3. About Ausubel
David P. Ausubel was an American psychologist who did
his undergraduate work at the University of Pennsylvania
(pre-med and psychology). He graduated from medical
school at Middlesex University.
Later he earned a PhD in Developmental Psychology at
Columbia University. He was influenced by the work
of Piaget. He served on the faculty at several universities
and retired from academic life in 1973 and began his
practice in psychiatry.
Dr. Ausubel published several textbooks in developmental
and educational psychology, and more than 150 journal
articles. He was awarded the Thorndike Award for
"Distinguished Psychological Contributions to Education"
by the American Psychological Association (1976).
5. Subsumpmtion Theory
Ausubel’s theory is concerned with how individuals learn
large amounts of meaningful information from verbal or
textual presentations in a school setting. According to
Ausubel, learning is based upon the kinds of super-
ordinate, representational and combination processes that
occur during the reception of information.
A primary process in learning is subsumption in which
new materials is related to relevant ideas in the existing
cognitive structure on a substantive, non-verbatim basis.
Cognitive structures represent the residue of all learning
experiences; forgetting occurs because certain details get
integrated and lose their individual identity.
8. Subordinate Learning
Two Types of Subordinate Learning.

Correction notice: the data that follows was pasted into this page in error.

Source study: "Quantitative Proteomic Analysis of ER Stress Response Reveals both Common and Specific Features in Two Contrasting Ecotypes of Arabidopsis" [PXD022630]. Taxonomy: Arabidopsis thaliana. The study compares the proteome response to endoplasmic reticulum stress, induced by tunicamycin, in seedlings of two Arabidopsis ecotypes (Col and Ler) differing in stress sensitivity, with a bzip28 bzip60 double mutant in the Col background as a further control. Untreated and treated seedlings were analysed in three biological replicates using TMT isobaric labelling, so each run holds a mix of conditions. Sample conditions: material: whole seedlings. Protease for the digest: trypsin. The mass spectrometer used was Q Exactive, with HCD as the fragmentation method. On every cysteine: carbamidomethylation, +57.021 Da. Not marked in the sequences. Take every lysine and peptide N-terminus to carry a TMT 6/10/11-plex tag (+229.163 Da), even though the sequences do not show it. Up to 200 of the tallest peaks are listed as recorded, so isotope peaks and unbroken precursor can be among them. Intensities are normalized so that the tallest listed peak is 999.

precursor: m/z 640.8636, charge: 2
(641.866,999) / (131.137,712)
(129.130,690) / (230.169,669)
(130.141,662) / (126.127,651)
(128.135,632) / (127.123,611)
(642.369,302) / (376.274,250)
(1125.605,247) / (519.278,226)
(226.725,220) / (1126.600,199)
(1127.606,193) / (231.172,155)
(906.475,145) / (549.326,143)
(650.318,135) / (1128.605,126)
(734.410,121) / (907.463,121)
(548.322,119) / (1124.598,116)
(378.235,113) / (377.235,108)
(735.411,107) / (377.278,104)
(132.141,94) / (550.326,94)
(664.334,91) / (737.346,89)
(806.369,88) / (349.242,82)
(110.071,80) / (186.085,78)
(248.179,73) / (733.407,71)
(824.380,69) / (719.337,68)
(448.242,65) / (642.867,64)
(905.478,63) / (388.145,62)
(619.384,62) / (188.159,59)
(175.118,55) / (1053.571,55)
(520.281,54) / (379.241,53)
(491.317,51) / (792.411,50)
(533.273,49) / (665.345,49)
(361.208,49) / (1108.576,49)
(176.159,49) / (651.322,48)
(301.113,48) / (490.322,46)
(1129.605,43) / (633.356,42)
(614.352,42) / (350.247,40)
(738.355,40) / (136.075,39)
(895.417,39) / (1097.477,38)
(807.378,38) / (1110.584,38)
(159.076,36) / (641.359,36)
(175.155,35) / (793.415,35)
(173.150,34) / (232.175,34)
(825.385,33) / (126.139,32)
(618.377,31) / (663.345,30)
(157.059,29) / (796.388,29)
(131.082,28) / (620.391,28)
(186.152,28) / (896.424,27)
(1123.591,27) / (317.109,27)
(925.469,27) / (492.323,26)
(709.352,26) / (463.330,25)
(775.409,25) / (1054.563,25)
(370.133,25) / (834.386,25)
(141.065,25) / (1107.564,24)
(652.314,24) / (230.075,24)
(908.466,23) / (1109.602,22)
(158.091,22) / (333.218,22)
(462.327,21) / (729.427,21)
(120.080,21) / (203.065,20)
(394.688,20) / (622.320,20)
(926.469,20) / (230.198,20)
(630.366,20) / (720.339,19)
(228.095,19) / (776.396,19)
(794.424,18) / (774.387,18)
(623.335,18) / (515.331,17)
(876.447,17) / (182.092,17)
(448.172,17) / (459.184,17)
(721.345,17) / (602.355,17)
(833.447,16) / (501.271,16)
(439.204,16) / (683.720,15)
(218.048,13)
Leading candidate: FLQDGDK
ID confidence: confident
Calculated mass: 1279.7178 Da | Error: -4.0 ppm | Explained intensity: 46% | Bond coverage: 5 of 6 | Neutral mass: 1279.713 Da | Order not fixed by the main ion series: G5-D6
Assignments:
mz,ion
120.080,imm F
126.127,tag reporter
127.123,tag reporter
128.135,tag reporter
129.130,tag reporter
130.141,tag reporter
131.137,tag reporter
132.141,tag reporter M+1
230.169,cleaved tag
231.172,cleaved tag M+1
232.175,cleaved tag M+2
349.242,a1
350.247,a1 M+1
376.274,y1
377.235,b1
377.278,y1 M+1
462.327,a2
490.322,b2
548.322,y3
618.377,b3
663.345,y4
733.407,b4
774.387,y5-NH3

In derivative subsumption, new information is linked to
superordinate idea A and represents another case or
extension of A. The critical attributes of the concept A are
not changed, but new examples are recognized as
9. Subordinate Learning
In correlative subsumption, new information y is linked to
idea X, but is an extension, modification, or qualification
of X. The critical attributes of the subsuming concept may
be extended or modified with the new correlative
10. Combinatorial Learning
In combinatorial learning new idea A is seen as related to
existing ideas B, C, and D but is neither more inclusive
nor more specific than ideas B, C, and D. In this case, new
idea A is seen to have some criteria attributes are common
with pre-existing ideas.
11. Superordinate Learning
In superordinate learning, established ideas a1, a2,
and a3 are recognized as more specific examples of new
idea A and become linked to A. Superordinate idea A is
defined by a new set of critical attributes that encompass
the subordinate ideas.
12. Subsumtion Learning in the
This method is explored by the theorist where it states
that explaining or introducing new knowledge can be
thought by making comparisons or helping students
to recognize similarities with the aim to help the
student to clearly understand what is being taught.
13. Subsumtion Learning in the
Example; The study of plant reproduction and the
human reproductive system, while the human
reproductive system can be related to and easily
understood, depending on the grade and age, a child
may have difficulties grasping the process of the
Therefore to explain this, discuss the similarities and
differences between the two so that subsuming new
information may be easier or do a quick recap of the
lesson to familiarise the students with the vocabulary.
14. Subsumtion Learning in the
Another way this theory can be used in the classroom
is by allowing students to answer questions and make
their own observation after the lesson is thought. This
tenet of the theory is super ordinate learning.
Super ordinate theory is explained as, a child being
able to give examples but does not know the on point
answer to the question asked. Yet still they give
examples or explanation about the content which is
15. Influence of the theory on student
This theory gives students the chance to express his or
her opinion as it relates to the topic that is being
The theory speaks about advances organizers, this is
where students are given time to adequately prepare so
that the cognitive structure can be made to subsume